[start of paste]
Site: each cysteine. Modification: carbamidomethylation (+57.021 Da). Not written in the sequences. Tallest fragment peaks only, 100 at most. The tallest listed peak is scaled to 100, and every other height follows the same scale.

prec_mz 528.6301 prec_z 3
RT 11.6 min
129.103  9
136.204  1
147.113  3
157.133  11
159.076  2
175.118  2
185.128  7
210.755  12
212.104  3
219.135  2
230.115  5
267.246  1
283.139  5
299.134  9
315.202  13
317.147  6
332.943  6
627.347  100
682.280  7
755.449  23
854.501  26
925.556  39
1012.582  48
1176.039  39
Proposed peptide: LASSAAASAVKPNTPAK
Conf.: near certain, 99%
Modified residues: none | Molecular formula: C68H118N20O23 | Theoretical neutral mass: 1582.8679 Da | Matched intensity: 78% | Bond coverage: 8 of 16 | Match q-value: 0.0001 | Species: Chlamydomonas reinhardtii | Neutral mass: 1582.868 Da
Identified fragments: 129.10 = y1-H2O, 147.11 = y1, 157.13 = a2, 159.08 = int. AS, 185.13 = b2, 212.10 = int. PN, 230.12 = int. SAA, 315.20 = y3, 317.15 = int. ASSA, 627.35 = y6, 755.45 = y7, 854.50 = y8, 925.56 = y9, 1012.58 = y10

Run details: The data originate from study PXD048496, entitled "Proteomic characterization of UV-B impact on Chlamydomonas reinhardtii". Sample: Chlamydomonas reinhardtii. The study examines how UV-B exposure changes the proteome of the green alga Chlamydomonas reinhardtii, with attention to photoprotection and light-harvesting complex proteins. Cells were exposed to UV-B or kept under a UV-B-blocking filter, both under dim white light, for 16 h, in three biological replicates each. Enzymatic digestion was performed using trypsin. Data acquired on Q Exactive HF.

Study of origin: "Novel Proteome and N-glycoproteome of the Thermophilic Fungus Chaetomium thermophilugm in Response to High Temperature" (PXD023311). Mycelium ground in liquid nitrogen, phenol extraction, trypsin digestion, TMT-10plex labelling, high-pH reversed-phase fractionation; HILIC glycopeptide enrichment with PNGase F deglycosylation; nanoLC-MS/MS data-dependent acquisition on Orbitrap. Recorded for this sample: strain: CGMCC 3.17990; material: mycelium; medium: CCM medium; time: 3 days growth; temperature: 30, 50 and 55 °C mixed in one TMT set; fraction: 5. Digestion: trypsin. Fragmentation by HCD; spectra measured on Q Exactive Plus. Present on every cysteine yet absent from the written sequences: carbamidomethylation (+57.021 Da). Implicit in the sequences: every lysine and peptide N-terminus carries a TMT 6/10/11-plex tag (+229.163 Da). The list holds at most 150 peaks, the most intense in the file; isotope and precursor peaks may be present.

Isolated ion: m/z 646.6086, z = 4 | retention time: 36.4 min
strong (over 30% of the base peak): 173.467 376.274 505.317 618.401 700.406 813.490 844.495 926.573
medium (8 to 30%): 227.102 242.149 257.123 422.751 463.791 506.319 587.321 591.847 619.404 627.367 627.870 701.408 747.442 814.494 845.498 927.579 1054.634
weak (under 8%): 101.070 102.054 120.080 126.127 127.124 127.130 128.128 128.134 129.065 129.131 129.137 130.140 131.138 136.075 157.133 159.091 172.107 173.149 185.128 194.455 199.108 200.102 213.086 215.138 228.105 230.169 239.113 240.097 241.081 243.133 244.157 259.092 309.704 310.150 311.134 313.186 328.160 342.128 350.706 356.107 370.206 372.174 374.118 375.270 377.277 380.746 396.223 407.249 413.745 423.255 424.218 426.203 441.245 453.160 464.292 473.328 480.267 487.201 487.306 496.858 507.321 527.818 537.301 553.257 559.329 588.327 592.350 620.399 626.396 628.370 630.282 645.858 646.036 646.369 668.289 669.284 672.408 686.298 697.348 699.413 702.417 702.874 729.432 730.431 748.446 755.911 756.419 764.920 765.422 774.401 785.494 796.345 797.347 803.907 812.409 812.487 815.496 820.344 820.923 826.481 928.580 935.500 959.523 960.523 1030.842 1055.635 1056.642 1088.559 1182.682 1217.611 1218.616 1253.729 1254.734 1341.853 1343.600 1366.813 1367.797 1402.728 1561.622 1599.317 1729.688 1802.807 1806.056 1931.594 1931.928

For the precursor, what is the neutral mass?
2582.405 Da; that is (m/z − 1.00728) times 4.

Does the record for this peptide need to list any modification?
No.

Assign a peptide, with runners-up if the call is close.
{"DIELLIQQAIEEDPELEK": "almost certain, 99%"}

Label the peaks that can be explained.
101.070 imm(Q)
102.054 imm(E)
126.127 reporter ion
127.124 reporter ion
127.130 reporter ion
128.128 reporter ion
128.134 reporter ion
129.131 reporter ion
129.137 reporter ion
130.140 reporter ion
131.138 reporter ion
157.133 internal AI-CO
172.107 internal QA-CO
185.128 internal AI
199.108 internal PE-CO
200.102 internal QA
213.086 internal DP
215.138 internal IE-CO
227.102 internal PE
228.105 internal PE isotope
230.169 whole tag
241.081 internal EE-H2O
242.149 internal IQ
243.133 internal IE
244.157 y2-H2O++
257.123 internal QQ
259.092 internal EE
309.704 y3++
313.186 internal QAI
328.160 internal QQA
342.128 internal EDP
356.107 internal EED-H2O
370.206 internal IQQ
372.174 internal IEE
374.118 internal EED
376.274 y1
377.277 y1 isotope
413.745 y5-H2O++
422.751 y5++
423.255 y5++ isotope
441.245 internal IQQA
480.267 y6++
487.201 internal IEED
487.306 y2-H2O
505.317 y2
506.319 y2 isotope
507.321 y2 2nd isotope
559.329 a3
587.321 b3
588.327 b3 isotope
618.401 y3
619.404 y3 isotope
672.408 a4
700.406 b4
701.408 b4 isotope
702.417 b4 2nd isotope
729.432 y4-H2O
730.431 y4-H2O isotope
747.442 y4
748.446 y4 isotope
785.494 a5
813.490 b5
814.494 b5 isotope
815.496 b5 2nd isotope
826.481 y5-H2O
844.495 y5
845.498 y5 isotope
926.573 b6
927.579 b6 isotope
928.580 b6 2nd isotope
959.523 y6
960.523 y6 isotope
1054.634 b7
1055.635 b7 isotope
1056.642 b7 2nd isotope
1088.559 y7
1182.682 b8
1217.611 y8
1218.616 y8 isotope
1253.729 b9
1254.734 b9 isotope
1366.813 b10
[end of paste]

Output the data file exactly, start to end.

Site: each cysteine. Modification: carbamidomethylation (+57.021 Da). Not written in the sequences. Tallest fragment peaks only, 100 at most. The tallest listed peak is scaled to 100, and every other height follows the same scale.

prec_mz 528.6301 prec_z 3
RT 11.6 min
129.103  9
136.204  1
147.113  3
157.133  11
159.076  2
175.118  2
185.128  7
210.755  12
212.104  3
219.135  2
230.115  5
267.246  1
283.139  5
299.134  9
315.202  13
317.147  6
332.943  6
627.347  100
682.280  7
755.449  23
854.501  26
925.556  39
1012.582  48
1176.039  39
Proposed peptide: LASSAAASAVKPNTPAK
Conf.: near certain, 99%
Modified residues: none | Molecular formula: C68H118N20O23 | Theoretical neutral mass: 1582.8679 Da | Matched intensity: 78% | Bond coverage: 8 of 16 | Match q-value: 0.0001 | Species: Chlamydomonas reinhardtii | Neutral mass: 1582.868 Da
Identified fragments: 129.10 = y1-H2O, 147.11 = y1, 157.13 = a2, 159.08 = int. AS, 185.13 = b2, 212.10 = int. PN, 230.12 = int. SAA, 315.20 = y3, 317.15 = int. ASSA, 627.35 = y6, 755.45 = y7, 854.50 = y8, 925.56 = y9, 1012.58 = y10

Run details: The data originate from study PXD048496, entitled "Proteomic characterization of UV-B impact on Chlamydomonas reinhardtii". Sample: Chlamydomonas reinhardtii. The study examines how UV-B exposure changes the proteome of the green alga Chlamydomonas reinhardtii, with attention to photoprotection and light-harvesting complex proteins. Cells were exposed to UV-B or kept under a UV-B-blocking filter, both under dim white light, for 16 h, in three biological replicates each. Enzymatic digestion was performed using trypsin. Data acquired on Q Exactive HF.

Study of origin: "Novel Proteome and N-glycoproteome of the Thermophilic Fungus Chaetomium thermophilugm in Response to High Temperature" (PXD023311). Mycelium ground in liquid nitrogen, phenol extraction, trypsin digestion, TMT-10plex labelling, high-pH reversed-phase fractionation; HILIC glycopeptide enrichment with PNGase F deglycosylation; nanoLC-MS/MS data-dependent acquisition on Orbitrap. Recorded for this sample: strain: CGMCC 3.17990; material: mycelium; medium: CCM medium; time: 3 days growth; temperature: 30, 50 and 55 °C mixed in one TMT set; fraction: 5. Digestion: trypsin. Fragmentation by HCD; spectra measured on Q Exactive Plus. Present on every cysteine yet absent from the written sequences: carbamidomethylation (+57.021 Da). Implicit in the sequences: every lysine and peptide N-terminus carries a TMT 6/10/11-plex tag (+229.163 Da). The list holds at most 150 peaks, the most intense in the file; isotope and precursor peaks may be present.

Isolated ion: m/z 646.6086, z = 4 | retention time: 36.4 min
strong (over 30% of the base peak): 173.467 376.274 505.317 618.401 700.406 813.490 844.495 926.573
medium (8 to 30%): 227.102 242.149 257.123 422.751 463.791 506.319 587.321 591.847 619.404 627.367 627.870 701.408 747.442 814.494 845.498 927.579 1054.634
weak (under 8%): 101.070 102.054 120.080 126.127 127.124 127.130 128.128 128.134 129.065 129.131 129.137 130.140 131.138 136.075 157.133 159.091 172.107 173.149 185.128 194.455 199.108 200.102 213.086 215.138 228.105 230.169 239.113 240.097 241.081 243.133 244.157 259.092 309.704 310.150 311.134 313.186 328.160 342.128 350.706 356.107 370.206 372.174 374.118 375.270 377.277 380.746 396.223 407.249 413.745 423.255 424.218 426.203 441.245 453.160 464.292 473.328 480.267 487.201 487.306 496.858 507.321 527.818 537.301 553.257 559.329 588.327 592.350 620.399 626.396 628.370 630.282 645.858 646.036 646.369 668.289 669.284 672.408 686.298 697.348 699.413 702.417 702.874 729.432 730.431 748.446 755.911 756.419 764.920 765.422 774.401 785.494 796.345 797.347 803.907 812.409 812.487 815.496 820.344 820.923 826.481 928.580 935.500 959.523 960.523 1030.842 1055.635 1056.642 1088.559 1182.682 1217.611 1218.616 1253.729 1254.734 1341.853 1343.600 1366.813 1367.797 1402.728 1561.622 1599.317 1729.688 1802.807 1806.056 1931.594 1931.928

For the precursor, what is the neutral mass?
2582.405 Da; that is (m/z − 1.00728) times 4.

Does the record for this peptide need to list any modification?
No.

Assign a peptide, with runners-up if the call is close.
{"DIELLIQQAIEEDPELEK": "almost certain, 99%"}

Label the peaks that can be explained.
101.070 imm(Q)
102.054 imm(E)
126.127 reporter ion
127.124 reporter ion
127.130 reporter ion
128.128 reporter ion
128.134 reporter ion
129.131 reporter ion
129.137 reporter ion
130.140 reporter ion
131.138 reporter ion
157.133 internal AI-CO
172.107 internal QA-CO
185.128 internal AI
199.108 internal PE-CO
200.102 internal QA
213.086 internal DP
215.138 internal IE-CO
227.102 internal PE
228.105 internal PE isotope
230.169 whole tag
241.081 internal EE-H2O
242.149 internal IQ
243.133 internal IE
244.157 y2-H2O++
257.123 internal QQ
259.092 internal EE
309.704 y3++
313.186 internal QAI
328.160 internal QQA
342.128 internal EDP
356.107 internal EED-H2O
370.206 internal IQQ
372.174 internal IEE
374.118 internal EED
376.274 y1
377.277 y1 isotope
413.745 y5-H2O++
422.751 y5++
423.255 y5++ isotope
441.245 internal IQQA
480.267 y6++
487.201 internal IEED
487.306 y2-H2O
505.317 y2
506.319 y2 isotope
507.321 y2 2nd isotope
559.329 a3
587.321 b3
588.327 b3 isotope
618.401 y3
619.404 y3 isotope
672.408 a4
700.406 b4
701.408 b4 isotope
702.417 b4 2nd isotope
729.432 y4-H2O
730.431 y4-H2O isotope
747.442 y4
748.446 y4 isotope
785.494 a5
813.490 b5
814.494 b5 isotope
815.496 b5 2nd isotope
826.481 y5-H2O
844.495 y5
845.498 y5 isotope
926.573 b6
927.579 b6 isotope
928.580 b6 2nd isotope
959.523 y6
960.523 y6 isotope
1054.634 b7
1055.635 b7 isotope
1056.642 b7 2nd isotope
1088.559 y7
1182.682 b8
1217.611 y8
1218.616 y8 isotope
1253.729 b9
1254.734 b9 isotope
1366.813 b10